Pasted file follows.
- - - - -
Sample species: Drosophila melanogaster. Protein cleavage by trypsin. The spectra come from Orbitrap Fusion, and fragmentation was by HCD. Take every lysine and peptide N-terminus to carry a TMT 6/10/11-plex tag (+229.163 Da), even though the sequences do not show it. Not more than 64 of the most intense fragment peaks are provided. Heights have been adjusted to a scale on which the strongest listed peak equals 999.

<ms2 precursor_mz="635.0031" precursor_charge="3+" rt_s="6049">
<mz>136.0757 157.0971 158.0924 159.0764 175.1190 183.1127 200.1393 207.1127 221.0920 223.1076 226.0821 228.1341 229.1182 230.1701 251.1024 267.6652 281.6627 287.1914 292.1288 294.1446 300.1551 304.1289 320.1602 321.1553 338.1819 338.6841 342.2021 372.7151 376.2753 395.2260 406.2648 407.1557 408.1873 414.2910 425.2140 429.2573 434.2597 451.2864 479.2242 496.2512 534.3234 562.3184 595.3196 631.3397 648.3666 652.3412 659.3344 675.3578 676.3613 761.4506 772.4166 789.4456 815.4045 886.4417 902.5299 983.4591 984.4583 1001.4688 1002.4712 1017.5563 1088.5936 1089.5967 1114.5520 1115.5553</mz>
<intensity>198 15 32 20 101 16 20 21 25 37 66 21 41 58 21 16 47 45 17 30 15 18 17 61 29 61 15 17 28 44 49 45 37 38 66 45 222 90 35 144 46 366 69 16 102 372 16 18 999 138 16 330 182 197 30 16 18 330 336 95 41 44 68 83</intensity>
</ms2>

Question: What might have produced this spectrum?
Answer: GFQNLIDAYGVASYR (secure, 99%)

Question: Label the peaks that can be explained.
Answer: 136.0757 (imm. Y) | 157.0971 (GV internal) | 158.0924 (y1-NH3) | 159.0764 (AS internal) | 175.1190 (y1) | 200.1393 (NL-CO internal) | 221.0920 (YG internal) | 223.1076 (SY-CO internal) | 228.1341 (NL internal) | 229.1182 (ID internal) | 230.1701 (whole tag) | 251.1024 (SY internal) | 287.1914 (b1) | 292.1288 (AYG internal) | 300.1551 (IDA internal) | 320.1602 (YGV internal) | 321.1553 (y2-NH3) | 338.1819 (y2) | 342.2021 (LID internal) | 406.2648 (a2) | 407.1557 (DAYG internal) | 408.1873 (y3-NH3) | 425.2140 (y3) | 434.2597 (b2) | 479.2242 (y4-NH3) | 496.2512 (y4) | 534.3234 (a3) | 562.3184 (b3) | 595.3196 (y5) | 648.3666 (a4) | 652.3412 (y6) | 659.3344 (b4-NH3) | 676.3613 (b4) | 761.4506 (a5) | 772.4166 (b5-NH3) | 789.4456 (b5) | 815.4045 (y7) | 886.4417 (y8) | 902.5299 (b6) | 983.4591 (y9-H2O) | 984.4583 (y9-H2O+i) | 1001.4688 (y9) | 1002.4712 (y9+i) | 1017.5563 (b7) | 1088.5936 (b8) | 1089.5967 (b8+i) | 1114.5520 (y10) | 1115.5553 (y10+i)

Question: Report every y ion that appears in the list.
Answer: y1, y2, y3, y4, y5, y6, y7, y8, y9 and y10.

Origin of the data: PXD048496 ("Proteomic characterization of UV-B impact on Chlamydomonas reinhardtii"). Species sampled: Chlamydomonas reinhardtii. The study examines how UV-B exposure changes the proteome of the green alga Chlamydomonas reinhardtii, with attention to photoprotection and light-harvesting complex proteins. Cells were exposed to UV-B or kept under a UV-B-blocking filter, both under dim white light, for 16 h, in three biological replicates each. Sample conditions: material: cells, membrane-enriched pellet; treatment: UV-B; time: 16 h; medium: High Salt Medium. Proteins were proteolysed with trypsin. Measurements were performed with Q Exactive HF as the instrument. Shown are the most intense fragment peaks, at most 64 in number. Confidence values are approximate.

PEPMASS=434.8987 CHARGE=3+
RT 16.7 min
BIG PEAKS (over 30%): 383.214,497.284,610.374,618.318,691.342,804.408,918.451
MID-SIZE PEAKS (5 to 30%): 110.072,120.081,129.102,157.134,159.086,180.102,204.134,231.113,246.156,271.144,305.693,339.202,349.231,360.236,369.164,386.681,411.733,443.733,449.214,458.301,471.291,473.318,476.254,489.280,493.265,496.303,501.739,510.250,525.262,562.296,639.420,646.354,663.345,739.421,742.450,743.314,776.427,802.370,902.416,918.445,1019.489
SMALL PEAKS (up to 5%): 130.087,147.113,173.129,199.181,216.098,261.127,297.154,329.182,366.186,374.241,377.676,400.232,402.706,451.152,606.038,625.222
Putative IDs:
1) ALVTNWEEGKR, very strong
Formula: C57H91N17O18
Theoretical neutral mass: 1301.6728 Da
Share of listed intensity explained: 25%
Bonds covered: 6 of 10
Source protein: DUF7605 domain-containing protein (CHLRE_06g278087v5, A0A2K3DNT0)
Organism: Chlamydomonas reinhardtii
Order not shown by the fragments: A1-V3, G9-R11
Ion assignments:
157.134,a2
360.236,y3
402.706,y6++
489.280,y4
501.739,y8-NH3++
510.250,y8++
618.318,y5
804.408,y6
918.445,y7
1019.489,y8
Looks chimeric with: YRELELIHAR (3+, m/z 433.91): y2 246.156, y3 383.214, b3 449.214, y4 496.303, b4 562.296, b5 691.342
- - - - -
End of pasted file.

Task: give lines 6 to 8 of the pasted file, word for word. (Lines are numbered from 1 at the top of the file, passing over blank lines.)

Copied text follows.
Question: What might have produced this spectrum?
Answer: GFQNLIDAYGVASYR (secure, 99%)

Question: Label the peaks that can be explained.